May 22, 2020 / 6:36 AM / 8 days ago

GLOBAL MARKETS-Global stocks skid as Hong Kong returns as Sino-U.S. flashpoint

* Hang Seng falls over 5% as Beijing plans new security law

* Hong Kong latest front in deteriorating U.S.-China ties

* China pledges more stimulus, does not set 2020 growth target

* European shares seen falling 1%, oil sinks 7%

By Hideyuki Sano

TOKYO, May 22 (Reuters) - Global shares tumbled on Friday as Hong Kong’s political unrest returned as a flashpoint in fast-deteriorating U.S.-China relations, following Beijing’s moves to impose a new security law on the city.

The Asian financial hub’s benchmark Hang Seng index sank 5% to a seven-week low, pulling MSCI’s broadest index of Asia-Pacific shares outside Japan down 2.5%.

The CSI300 index of mainland Chinese shares dropped 1.9% while Japan’s Nikkei lost 1%. Pan-European Euro Stoxx 50 futures were down 0.97% while e-mini futures for U.S. S&P500 lost 0.8%.

China is set to impose new national security legislation on Hong Kong to tighten its grip on the semi-autonomous city.

The decision drew a warning from President Donald Trump that Washington would react “very strongly” against the attempt to gain more control over the former British colony.

“It is starting to look like a U.S.-China summer of discontent in the making,” said Stephen Innes, chief global market strategist at AxiCorp.

“So far, China’s response has been relatively tame despite Trump’s daily goading. That might be due so that policymakers can focus on the NPC, but there is always the possibility of a firmer response.”

Hong Kong activists called on Friday for people to rise up against Beijing’s plans although a proposed midday march in the central financial district did not materialise.

The new Sino-U.S. rift comes amid already tense relations between the two superpowers after Washington stepped up its rhetoric against China over the coronavirus and other points of difference.

Earlier this month, the U.S. State Department delayed a report to Congress assessing whether Hong Kong enjoys sufficient autonomy from China to continue receiving special treatment from the United States.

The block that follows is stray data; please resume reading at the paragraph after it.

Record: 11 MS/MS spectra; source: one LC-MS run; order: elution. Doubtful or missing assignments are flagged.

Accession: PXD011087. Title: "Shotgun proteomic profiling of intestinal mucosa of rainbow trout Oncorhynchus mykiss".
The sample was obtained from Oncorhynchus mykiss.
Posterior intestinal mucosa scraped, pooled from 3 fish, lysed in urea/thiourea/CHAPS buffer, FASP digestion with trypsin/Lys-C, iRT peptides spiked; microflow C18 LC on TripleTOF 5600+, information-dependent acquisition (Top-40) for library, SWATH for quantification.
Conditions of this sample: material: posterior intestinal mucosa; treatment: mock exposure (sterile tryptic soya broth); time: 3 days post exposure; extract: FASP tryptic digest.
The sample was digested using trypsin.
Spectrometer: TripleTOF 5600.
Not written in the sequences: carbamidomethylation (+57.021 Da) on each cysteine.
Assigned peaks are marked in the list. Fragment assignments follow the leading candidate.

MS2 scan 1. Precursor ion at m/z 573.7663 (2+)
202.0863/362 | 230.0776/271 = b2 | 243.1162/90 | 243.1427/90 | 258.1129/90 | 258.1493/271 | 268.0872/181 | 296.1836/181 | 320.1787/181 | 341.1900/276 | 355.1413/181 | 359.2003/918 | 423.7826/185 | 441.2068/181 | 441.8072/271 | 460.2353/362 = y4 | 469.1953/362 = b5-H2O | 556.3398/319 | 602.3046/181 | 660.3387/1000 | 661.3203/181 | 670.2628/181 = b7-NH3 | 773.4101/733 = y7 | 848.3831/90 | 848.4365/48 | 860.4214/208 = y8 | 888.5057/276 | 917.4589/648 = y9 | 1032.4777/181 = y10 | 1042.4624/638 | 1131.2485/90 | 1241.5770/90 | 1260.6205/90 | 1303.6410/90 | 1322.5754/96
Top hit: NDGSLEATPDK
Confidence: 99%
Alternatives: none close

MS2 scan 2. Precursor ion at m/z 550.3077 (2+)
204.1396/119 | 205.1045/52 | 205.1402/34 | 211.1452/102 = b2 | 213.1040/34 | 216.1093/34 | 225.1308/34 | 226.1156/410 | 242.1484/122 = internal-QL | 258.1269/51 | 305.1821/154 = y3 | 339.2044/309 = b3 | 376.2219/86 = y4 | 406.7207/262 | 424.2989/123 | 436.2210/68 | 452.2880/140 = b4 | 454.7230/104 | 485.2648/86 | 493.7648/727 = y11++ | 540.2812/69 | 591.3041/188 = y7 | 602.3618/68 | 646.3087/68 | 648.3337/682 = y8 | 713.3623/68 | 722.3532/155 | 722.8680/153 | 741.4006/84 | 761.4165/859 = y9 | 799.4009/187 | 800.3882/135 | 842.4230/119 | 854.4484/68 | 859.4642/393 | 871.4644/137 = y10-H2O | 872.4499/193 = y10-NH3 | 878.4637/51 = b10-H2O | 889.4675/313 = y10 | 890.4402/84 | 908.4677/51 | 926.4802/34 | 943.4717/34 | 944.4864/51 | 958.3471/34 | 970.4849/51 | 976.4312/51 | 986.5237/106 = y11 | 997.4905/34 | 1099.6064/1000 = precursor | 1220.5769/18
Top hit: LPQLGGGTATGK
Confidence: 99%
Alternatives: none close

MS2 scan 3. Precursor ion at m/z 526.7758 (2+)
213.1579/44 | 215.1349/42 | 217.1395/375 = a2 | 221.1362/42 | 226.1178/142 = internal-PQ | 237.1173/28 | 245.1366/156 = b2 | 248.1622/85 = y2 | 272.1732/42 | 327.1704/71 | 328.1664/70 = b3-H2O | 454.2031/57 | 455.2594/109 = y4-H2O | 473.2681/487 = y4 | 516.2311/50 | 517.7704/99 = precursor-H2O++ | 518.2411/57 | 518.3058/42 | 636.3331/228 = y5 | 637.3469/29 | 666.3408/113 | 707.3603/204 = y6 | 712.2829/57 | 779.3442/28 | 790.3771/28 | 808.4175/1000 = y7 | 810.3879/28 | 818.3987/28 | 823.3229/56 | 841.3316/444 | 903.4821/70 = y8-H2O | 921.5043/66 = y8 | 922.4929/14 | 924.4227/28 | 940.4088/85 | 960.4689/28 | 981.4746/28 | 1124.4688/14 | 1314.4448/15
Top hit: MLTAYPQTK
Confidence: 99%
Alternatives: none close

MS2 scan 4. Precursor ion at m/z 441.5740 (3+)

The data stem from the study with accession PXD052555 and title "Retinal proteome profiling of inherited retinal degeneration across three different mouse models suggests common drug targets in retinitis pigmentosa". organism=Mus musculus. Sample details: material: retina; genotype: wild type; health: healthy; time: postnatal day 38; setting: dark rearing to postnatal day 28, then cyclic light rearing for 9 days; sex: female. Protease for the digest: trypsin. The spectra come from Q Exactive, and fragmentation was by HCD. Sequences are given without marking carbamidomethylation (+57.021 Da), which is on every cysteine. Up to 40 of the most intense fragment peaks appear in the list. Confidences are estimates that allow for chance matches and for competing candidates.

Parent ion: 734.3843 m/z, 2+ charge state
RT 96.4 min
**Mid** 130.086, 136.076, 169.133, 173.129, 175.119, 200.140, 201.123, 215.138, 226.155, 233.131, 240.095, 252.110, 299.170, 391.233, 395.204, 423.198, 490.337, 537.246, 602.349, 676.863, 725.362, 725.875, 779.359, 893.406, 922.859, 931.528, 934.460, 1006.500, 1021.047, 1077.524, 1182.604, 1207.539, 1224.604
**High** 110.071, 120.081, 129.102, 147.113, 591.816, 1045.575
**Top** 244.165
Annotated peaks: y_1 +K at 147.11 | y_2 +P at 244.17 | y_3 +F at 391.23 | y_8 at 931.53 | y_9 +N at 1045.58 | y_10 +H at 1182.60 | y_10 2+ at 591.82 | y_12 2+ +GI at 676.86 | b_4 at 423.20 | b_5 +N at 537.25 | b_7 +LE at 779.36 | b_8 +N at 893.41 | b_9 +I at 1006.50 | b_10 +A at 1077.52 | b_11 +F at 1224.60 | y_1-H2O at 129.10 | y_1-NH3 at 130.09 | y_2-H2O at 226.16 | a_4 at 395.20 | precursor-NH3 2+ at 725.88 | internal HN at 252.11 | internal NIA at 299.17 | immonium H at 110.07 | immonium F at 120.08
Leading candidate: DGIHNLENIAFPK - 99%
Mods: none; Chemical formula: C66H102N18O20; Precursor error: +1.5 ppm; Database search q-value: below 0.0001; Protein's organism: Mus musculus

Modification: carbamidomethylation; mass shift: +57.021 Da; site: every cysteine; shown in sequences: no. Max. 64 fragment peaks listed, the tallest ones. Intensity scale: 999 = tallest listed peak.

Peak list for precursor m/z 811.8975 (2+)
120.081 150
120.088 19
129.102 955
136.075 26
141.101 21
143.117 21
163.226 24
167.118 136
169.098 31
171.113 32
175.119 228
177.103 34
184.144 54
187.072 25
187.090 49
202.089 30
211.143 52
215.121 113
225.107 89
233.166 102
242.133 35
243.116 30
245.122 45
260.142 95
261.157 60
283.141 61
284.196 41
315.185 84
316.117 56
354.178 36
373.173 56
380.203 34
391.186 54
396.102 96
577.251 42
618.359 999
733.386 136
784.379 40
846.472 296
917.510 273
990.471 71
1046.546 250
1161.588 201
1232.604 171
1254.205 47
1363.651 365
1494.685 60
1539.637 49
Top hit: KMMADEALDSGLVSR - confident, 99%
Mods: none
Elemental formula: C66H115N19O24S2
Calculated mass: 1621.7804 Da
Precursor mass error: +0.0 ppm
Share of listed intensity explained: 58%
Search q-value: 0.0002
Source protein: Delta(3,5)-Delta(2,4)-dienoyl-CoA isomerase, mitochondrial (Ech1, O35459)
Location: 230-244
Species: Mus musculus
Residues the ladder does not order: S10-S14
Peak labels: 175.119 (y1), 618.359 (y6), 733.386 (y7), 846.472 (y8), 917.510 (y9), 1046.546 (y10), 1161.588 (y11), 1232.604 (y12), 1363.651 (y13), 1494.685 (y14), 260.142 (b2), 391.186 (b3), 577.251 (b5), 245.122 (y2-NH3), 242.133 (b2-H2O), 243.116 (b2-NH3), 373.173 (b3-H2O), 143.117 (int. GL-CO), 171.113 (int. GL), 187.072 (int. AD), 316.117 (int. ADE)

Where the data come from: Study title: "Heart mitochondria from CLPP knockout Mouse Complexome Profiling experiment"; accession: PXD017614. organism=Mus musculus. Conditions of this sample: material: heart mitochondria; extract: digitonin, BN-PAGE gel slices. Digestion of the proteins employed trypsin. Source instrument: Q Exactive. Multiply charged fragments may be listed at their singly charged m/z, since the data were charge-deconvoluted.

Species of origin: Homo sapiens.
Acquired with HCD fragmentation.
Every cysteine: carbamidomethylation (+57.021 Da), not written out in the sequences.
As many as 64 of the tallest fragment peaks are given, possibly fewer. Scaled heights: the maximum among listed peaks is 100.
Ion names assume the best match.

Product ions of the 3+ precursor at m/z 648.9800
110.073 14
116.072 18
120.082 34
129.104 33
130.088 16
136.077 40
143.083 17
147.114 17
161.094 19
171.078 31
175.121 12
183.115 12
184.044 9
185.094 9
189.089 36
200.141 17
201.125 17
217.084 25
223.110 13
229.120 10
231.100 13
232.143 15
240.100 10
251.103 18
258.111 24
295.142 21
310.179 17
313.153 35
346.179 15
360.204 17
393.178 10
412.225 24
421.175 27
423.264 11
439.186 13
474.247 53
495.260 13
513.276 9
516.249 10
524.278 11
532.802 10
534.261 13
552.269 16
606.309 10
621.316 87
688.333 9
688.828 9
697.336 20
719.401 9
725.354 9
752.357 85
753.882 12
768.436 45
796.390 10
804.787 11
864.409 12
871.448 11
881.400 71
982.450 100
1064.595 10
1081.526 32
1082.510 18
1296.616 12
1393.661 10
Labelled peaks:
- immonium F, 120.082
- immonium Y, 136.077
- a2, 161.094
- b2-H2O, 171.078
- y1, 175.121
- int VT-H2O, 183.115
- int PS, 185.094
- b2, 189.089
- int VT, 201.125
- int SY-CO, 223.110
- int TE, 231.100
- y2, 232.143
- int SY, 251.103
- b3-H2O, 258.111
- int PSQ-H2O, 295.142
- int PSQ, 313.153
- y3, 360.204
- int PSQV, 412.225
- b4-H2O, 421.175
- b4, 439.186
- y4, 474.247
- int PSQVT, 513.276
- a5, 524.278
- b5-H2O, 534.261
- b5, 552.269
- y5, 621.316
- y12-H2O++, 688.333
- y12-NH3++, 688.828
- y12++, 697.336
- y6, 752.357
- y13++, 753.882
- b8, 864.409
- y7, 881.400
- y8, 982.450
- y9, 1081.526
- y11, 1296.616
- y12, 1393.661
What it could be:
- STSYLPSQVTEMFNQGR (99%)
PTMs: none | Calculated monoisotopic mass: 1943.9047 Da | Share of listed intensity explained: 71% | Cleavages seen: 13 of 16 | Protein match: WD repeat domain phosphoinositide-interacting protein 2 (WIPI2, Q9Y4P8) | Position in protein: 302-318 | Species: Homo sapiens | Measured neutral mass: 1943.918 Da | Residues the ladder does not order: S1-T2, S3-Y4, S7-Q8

Washington has ramped up criticism of China over the origins of the pandemic. Last week, it moved to block global chip supplies to blacklisted telecoms equipment giant Huawei Technologies, while the U.S. Senate passed legislation that could prevent some Chinese companies from listing their shares on U.S. exchanges.

Rising tensions are casting a pall over recent optimism that the worst of the pandemic’s economic impact was already over in most developed countries.

The pace of recovery remains highly uncertain — a point highlighted by China’s decision not to set an economic growth target this year for the first time in decades.

While Beijing pledged more government support for the virus-hit economy, it set a target to create over 9 million urban jobs this year, down from a goal of at least 11 million in 2019 and the lowest since 2013.

“The absence of a GDP growth target for this year confirms that, as we expected, policymakers accept that, after the plunge in Q1, economic growth will be low for 2020 as a whole even with a significant sequential recovery in Q2-Q4,” Oxford Economics said in a note to clients.

“The sizeable overall fiscal deficit target indicates significant policy support for the domestic recovery that we expect to continue despite the challenging external background. We expect year-on-year GDP growth to average 4% in H2.”

The worsening mood pushed riskier currencies lower, with the Australian dollar dropping 0.5% to $0.6531 and the euro easing 0.25% to $1.0922.

The safe-haven yen gained 0.15% to 107.45 per dollar.

The yen brushed off the Bank of Japan’s new lending scheme to channel more money to small businesses, which mimics the U.S. Federal Reserve’s “Main Street” programme.

The decision had been widely anticipated after the BOJ flagged the creation of the scheme last month.

Oil prices also tumbled from a two-month peak with U.S. crude futures losing 7.3% to $31.44 per barrel.

Editing by Kim Coghill and Sam Holmes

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